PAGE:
Just as the prices have plunged on smart phones and data plans, mobile searches have skyrocketed. This obvious inverse relationship can also be credited to “smarter” smart phones with faster browsers capable of accessing data with the swift flick of a button. “Soon we’ll have mobile phones with 2Ghz processors, which is more than in a lot of laptops,” predicts Google’s vice president of engineering, Andy Rubin.
Lower prices mean higher accessibility to the masses. Smart phones are no longer exclusive to business professionals but include users ranging from teenagers in New York City to farmers in Iowa. What does this mean to you and your business? No matter your industry, your product or service is going to be searched for using a smart phone. Jump into the still-shallow pool of mobile-friendly advertisers now to capture the most market share.
You don’t have to have a specialized mobile website in order to take advantage of this lucrative new search market. If you’re using a desktop PC, use this handy tool from Google to determine if your website is mobile-friendly and navigable through the eyes of a smart phone: Google Mobile Browser. Try, for example, to search for “JumpFly”. Once your page of search results appears, click into the JumpFly site and see the way our site would appear on a mobile browser. Not quite as flashy and full of color as our HTML-rich site, but still mobile-friendly, organized and inclusive of our main content.
Not able to see your website? Keep in mind that mobile browsers are not yet capable of flash display. Also, mobile phones use internet browsing technology called WAP (Wireless Application Protocol). Due to the limitations of WAP browsers in terms of screen size and allowable download, you may need to simplify your current website design. Here are a few important principles about mobile website design that you should consider when making the most user-friendly mobile website:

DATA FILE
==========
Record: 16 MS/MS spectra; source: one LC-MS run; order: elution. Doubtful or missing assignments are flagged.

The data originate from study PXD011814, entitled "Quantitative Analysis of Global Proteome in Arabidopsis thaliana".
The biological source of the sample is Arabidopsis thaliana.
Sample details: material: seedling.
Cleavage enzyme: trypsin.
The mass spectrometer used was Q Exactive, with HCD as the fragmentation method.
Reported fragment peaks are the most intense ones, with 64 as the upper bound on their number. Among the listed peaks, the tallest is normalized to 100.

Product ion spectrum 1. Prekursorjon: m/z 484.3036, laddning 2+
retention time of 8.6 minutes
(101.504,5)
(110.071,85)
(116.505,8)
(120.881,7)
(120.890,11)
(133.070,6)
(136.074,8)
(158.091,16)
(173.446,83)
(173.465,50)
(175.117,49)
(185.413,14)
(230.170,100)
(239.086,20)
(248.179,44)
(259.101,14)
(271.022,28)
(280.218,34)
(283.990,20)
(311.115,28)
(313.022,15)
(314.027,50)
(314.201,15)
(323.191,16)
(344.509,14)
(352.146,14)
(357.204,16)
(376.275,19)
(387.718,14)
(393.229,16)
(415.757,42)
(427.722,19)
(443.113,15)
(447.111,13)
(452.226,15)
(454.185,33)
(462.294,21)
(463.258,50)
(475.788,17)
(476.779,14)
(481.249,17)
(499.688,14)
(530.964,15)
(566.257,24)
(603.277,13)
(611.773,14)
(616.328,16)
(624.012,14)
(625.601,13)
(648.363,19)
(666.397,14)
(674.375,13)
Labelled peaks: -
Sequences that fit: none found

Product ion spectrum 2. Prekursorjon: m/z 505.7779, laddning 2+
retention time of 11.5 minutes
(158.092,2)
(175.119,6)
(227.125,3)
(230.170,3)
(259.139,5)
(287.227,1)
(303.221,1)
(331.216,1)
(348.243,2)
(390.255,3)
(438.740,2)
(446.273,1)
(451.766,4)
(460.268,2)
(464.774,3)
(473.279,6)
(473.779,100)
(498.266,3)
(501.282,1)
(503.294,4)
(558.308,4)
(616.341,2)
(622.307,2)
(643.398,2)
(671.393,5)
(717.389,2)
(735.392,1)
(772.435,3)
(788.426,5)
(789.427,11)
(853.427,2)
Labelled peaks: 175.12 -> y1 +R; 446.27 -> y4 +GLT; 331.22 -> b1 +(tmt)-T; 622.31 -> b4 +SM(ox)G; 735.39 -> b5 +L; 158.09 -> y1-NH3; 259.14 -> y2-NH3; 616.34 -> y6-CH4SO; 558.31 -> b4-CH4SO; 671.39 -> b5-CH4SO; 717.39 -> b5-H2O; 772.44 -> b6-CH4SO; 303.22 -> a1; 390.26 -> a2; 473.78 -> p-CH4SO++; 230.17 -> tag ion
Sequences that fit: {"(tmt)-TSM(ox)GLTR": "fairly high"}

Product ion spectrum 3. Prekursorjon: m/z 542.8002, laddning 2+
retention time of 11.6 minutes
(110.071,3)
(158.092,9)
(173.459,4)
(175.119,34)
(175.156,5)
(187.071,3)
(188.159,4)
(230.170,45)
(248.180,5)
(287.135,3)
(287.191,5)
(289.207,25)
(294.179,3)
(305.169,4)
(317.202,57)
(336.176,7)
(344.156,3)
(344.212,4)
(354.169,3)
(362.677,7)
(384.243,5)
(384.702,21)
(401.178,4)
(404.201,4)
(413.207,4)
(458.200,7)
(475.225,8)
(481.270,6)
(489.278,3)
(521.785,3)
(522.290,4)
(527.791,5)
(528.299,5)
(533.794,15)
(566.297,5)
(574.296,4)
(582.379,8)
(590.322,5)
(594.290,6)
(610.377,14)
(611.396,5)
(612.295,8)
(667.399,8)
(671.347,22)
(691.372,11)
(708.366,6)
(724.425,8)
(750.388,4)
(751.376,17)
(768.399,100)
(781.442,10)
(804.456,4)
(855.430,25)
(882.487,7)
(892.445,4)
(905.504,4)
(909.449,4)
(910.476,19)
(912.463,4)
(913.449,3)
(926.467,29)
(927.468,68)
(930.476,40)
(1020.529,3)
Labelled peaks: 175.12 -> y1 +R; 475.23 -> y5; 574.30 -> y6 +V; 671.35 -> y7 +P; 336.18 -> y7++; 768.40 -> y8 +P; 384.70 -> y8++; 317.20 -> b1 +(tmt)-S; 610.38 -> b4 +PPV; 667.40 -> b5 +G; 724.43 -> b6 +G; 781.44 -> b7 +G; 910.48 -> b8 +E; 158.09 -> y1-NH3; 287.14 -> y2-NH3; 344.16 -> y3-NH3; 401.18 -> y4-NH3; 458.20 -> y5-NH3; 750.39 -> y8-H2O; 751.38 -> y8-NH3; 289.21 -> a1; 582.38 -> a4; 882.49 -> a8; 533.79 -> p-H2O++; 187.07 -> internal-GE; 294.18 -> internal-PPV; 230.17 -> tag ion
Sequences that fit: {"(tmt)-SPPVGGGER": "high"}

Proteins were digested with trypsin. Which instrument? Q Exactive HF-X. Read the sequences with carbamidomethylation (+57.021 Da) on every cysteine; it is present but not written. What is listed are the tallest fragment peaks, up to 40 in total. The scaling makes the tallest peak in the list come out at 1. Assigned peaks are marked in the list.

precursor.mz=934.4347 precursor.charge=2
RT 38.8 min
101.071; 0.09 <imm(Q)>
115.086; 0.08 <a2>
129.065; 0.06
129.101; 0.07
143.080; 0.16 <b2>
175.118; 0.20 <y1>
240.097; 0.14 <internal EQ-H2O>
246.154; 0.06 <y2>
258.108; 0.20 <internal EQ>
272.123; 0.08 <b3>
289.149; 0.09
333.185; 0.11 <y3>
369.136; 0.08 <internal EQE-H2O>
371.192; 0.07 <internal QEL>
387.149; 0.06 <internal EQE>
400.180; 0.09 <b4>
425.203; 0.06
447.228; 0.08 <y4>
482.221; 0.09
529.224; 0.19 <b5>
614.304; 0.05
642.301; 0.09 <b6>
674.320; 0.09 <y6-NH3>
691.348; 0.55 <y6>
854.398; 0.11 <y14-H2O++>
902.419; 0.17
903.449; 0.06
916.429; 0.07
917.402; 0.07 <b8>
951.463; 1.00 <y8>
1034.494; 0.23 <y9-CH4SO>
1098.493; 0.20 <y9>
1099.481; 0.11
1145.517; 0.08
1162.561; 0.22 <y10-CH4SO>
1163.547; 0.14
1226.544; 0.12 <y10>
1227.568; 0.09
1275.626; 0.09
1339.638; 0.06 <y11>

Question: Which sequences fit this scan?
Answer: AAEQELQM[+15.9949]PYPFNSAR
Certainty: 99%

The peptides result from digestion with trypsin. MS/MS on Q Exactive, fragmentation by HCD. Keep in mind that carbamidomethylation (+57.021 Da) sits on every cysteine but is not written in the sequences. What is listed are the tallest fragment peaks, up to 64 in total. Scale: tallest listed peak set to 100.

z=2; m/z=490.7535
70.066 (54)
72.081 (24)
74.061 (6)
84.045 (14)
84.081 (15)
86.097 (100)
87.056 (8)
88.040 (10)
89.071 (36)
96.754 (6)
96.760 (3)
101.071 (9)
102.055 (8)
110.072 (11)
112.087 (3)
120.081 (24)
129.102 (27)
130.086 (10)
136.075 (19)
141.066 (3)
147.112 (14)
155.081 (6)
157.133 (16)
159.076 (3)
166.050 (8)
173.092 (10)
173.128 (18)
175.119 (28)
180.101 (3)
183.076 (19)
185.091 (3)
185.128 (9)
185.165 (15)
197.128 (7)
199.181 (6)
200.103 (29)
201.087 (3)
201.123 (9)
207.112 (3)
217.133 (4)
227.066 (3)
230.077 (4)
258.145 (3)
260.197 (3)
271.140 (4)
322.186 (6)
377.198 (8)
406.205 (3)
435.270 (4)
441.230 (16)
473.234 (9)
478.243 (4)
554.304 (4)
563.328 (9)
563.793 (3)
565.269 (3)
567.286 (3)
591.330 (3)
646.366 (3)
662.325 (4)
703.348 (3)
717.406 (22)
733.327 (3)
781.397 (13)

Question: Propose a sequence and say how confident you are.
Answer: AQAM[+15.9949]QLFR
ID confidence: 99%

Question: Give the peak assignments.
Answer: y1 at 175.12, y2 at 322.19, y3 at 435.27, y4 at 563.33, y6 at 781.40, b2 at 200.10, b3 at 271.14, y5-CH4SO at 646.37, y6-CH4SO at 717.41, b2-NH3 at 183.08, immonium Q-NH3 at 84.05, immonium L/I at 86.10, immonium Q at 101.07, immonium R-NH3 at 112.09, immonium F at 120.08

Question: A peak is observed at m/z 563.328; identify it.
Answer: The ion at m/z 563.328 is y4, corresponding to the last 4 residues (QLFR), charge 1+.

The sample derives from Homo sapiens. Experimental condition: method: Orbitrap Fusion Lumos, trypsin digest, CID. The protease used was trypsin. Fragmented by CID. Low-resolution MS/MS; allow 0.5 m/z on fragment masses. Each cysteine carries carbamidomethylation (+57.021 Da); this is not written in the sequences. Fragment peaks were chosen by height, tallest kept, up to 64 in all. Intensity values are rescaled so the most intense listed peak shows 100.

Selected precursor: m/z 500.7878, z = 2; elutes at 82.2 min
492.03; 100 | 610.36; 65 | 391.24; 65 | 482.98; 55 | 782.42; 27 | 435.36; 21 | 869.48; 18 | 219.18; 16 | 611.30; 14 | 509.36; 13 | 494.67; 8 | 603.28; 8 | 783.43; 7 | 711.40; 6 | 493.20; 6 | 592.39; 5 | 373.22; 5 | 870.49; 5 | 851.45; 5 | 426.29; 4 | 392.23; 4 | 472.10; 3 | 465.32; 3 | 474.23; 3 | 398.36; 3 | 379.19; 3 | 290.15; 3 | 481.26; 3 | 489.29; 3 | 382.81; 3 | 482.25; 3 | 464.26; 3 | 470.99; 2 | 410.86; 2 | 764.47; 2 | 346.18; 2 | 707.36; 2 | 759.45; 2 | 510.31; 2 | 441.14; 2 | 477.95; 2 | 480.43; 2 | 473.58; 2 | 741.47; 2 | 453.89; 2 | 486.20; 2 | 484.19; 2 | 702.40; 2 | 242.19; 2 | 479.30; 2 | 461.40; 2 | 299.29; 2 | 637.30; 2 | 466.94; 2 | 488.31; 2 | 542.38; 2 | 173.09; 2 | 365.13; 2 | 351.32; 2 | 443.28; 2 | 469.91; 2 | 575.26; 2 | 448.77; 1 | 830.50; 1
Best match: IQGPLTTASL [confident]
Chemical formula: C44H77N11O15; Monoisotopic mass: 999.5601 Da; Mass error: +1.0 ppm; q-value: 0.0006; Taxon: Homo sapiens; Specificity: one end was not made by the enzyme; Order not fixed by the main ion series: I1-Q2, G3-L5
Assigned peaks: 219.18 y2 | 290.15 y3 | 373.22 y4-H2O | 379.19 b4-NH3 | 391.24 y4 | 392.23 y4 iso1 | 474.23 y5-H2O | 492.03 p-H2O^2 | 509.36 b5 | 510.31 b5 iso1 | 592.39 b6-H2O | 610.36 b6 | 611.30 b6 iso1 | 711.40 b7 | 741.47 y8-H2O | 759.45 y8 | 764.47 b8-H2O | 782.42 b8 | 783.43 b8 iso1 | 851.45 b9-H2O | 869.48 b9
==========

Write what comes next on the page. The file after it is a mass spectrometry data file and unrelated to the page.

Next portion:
• Know your customers in order to deliver them the most appropriate content: mobile users interact with your site differently compared to traditional customers sitting at a desk facing a large monitor. Mobile customers might be waiting in line, commuting to work, or lost in an unfamiliar town and trying to get somewhere.
• The most important information that you want users to see should be located at the top of the page. It can be time-consuming for mobile phones to browse through an entire site; placing the most desirable information at the top will provide the most convenient site experience.
• There is no mouse on a mobile phone – only an up-down feature – so you can’t demand that users jump around the page.
• Always provide a ‘back’ button or link, since many phones don’t include a back button.
Once your website is mobile-ready, you are ready to drive your most targeted traffic to the site using pay-per-click (PPC) advertising. Stay tuned for my next blog with tips and best practices to build your most effective mobile PPC advertising campaign!